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# Pulp Stock minimum velocity in pipes

## Pulp Stock minimum velocity in pipes

(OP)
Is there any minimum velocity for pulp stock in pipes that we shouldn´t go below? if so what´s the main reason, fibre settling?

Daniel

### RE: Pulp Stock minimum velocity in pipes

I have never really thought about minimum velocity for paper stock but don't believe that settlement would be a problem. You would be better to outline your problem / thoughts for a better response to your post so that it is understood what / where / why you are asking.

In the meantime the following link might be of some help. http://locator.gouldspumps.com/ps_0005.html

It is a capital mistake to theorise before one has data. Insensibly one begins to twist facts to suit theories, instead of theories to suit facts. (Sherlock Holmes - A Scandal in Bohemia.)

### RE: Pulp Stock minimum velocity in pipes

I can't remember where it is published right now but I have seen many times that the minimum range for keeping suspended solids in solution is 6-10 fps. I don't know why that wouldn't apply to pulp stock as well.

rmw

### RE: Pulp Stock minimum velocity in pipes

No, paper stock is a vastly different "product" from the norm as far as suspended solids is concerned. Each paper stock type has an ideal velocity at which the friction loss falls below that of water for the same pipe diameter / velocity.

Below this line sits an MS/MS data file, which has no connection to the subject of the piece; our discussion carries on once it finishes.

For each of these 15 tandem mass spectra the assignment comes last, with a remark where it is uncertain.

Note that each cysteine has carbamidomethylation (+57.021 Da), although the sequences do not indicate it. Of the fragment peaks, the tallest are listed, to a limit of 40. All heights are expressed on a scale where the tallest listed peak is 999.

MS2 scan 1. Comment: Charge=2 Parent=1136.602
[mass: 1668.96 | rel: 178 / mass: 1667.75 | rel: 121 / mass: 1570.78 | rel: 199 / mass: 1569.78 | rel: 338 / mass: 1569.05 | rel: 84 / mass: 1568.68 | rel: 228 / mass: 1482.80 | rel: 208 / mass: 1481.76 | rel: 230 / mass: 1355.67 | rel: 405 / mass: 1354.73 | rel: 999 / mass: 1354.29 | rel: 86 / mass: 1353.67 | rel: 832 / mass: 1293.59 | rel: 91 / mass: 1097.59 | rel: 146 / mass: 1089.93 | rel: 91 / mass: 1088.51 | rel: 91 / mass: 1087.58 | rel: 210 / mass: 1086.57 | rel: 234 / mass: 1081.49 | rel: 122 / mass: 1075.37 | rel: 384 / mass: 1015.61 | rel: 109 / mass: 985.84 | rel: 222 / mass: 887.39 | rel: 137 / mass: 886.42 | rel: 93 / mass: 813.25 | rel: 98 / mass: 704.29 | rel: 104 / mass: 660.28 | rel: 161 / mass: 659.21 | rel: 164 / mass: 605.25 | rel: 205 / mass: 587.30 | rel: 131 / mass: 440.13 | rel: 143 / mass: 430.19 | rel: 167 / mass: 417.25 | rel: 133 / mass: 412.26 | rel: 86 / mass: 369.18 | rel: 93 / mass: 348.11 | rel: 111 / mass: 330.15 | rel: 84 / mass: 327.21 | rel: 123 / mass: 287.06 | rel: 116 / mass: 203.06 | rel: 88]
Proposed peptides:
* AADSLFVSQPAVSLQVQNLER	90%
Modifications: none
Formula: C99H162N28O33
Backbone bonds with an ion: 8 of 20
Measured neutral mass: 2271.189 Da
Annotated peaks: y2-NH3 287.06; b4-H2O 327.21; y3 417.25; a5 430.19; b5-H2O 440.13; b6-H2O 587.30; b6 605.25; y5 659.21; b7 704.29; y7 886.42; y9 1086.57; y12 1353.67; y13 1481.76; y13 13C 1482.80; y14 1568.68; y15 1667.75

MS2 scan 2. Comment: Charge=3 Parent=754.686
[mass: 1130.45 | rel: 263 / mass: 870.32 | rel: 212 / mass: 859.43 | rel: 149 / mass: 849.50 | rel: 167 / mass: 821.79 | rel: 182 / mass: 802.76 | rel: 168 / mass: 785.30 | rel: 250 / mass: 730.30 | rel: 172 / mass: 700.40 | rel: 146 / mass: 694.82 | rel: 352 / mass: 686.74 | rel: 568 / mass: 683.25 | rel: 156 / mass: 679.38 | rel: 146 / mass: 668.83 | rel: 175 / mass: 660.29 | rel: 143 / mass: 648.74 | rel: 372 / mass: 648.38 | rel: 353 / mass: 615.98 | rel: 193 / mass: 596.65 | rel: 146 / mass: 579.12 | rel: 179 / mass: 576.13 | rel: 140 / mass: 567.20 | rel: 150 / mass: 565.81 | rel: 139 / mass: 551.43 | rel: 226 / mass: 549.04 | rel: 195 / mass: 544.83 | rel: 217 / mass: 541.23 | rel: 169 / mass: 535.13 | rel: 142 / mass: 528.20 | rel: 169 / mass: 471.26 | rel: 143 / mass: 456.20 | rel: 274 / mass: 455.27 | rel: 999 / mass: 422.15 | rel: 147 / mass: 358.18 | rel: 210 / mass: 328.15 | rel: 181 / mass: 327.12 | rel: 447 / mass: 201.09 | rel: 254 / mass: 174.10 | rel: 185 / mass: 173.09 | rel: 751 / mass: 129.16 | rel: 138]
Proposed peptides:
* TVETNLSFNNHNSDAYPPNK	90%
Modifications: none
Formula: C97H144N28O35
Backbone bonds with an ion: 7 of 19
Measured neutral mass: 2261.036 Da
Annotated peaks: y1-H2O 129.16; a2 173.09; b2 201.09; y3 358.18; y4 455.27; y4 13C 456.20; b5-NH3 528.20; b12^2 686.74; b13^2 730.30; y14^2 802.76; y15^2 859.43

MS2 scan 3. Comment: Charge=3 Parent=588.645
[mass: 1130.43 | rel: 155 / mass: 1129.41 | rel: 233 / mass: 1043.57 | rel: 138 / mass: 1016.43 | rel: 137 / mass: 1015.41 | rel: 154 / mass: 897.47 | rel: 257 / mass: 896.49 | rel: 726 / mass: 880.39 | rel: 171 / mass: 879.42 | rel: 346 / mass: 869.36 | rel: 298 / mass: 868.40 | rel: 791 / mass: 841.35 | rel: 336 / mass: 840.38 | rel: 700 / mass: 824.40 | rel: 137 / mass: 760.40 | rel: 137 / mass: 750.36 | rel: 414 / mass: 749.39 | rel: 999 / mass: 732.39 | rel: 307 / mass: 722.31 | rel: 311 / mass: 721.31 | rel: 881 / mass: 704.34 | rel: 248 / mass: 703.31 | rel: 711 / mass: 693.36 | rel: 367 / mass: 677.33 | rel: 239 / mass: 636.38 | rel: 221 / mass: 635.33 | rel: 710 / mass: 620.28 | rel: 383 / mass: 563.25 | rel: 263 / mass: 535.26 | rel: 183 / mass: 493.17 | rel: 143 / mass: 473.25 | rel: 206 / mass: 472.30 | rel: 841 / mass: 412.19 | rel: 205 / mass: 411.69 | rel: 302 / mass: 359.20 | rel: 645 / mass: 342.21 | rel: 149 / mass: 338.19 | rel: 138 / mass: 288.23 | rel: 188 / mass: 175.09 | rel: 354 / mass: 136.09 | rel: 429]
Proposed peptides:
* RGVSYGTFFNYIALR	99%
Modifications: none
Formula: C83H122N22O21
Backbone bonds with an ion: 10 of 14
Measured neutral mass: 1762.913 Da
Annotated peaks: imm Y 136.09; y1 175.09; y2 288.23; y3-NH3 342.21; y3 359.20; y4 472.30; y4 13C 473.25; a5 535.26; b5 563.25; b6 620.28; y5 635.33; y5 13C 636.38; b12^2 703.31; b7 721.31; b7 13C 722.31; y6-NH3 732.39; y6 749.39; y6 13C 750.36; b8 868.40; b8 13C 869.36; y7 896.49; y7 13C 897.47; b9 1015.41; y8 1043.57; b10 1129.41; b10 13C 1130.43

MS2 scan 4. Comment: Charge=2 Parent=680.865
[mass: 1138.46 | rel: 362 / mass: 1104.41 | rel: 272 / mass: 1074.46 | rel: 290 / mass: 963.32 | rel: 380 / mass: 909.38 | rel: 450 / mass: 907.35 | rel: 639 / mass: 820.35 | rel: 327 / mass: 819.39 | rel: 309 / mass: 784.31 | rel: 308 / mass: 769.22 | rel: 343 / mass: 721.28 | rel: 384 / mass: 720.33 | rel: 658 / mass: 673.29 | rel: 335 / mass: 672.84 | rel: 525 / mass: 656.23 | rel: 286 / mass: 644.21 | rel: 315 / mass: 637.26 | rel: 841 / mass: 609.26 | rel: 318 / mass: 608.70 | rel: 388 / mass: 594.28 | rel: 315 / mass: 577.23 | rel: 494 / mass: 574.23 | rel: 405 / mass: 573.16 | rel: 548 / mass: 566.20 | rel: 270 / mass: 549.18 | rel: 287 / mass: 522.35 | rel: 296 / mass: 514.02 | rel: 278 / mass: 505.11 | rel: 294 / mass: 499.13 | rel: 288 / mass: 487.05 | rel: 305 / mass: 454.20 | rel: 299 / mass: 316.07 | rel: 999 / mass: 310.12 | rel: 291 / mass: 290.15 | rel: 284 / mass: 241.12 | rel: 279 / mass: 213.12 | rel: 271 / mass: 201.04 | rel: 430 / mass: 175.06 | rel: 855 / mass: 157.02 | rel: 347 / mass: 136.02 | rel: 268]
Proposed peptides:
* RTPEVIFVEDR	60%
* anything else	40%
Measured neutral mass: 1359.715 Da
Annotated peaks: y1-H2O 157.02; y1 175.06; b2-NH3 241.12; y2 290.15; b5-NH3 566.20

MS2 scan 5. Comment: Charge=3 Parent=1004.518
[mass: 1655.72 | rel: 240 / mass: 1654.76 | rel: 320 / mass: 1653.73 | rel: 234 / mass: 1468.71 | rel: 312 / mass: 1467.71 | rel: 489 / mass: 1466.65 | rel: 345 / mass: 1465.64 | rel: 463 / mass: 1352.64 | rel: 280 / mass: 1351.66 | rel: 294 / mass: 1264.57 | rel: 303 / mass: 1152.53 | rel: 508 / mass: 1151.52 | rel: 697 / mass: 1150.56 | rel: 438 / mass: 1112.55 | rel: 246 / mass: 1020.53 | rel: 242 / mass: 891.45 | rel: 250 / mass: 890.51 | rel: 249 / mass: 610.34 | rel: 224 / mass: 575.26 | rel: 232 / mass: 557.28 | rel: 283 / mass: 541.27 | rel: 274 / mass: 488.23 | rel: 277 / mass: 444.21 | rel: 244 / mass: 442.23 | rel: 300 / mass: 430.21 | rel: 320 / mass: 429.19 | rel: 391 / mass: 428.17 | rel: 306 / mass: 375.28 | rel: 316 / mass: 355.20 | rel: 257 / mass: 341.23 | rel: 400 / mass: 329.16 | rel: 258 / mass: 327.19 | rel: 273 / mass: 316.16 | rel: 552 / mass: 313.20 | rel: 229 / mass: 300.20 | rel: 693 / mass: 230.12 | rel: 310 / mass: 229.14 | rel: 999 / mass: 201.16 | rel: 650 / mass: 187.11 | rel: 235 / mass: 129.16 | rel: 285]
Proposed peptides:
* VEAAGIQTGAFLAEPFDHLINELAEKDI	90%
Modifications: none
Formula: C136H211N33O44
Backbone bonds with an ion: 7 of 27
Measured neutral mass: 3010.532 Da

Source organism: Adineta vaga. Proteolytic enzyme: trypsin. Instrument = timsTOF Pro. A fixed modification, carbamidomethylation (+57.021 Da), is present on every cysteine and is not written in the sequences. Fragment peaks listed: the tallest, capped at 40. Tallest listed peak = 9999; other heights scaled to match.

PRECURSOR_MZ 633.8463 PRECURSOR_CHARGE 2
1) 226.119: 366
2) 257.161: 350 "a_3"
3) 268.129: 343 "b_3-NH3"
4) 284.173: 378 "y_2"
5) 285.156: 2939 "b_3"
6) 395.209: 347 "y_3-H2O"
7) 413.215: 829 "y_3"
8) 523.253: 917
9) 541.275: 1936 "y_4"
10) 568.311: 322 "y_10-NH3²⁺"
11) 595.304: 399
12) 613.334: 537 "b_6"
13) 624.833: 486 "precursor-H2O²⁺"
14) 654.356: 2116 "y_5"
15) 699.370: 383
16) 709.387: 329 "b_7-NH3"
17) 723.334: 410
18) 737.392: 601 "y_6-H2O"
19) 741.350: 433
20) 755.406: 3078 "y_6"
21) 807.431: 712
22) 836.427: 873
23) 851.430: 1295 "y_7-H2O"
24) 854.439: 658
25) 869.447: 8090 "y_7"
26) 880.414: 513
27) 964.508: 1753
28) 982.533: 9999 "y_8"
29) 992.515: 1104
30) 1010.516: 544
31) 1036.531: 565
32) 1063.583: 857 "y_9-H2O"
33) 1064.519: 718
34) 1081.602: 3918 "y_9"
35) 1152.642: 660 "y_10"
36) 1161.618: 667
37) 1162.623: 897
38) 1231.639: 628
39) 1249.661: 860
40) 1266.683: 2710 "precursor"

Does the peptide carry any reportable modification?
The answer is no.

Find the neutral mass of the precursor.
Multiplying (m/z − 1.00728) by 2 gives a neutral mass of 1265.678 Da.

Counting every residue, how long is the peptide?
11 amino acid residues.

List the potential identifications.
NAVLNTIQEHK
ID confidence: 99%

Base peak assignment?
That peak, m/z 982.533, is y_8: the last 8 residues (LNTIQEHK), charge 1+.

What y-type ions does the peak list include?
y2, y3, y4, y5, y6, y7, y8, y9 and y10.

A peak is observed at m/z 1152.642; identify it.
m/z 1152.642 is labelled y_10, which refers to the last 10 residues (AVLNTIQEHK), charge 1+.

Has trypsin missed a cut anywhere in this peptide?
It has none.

Paper stock at low velocity can be likened to plug flow.

It is a capital mistake to theorise before one has data. Insensibly one begins to twist facts to suit theories, instead of theories to suit facts. (Sherlock Holmes - A Scandal in Bohemia.)

### RE: Pulp Stock minimum velocity in pipes

(OP)
Thanks Artisi and Rmw. The system has a big turndown, so the velocity in the pipe for the lowest flow, at 4% consistency, is around 0.15 m/s. Just wondering if it's ok to pump through a 150 m long pipe with a tortuous run.
cheers
Daniel

### RE: Pulp Stock minimum velocity in pipes

I would think that a big turn down might create a few pumping problems , how will you reduce flow or is it just a function of the application, however depending on the stock type at 4% it may well not cause too many problems. You need to consider the amount of time it will be at low flow compared to design flow and maybe accept a bit more velocity thru the pipework at the higher flow so as to up the velocity a bit at the turn down flow.

It is a capital mistake to theorise before one has data. Insensibly one begins to twist facts to suit theories, instead of theories to suit facts. (Sherlock Holmes - A Scandal in Bohemia.)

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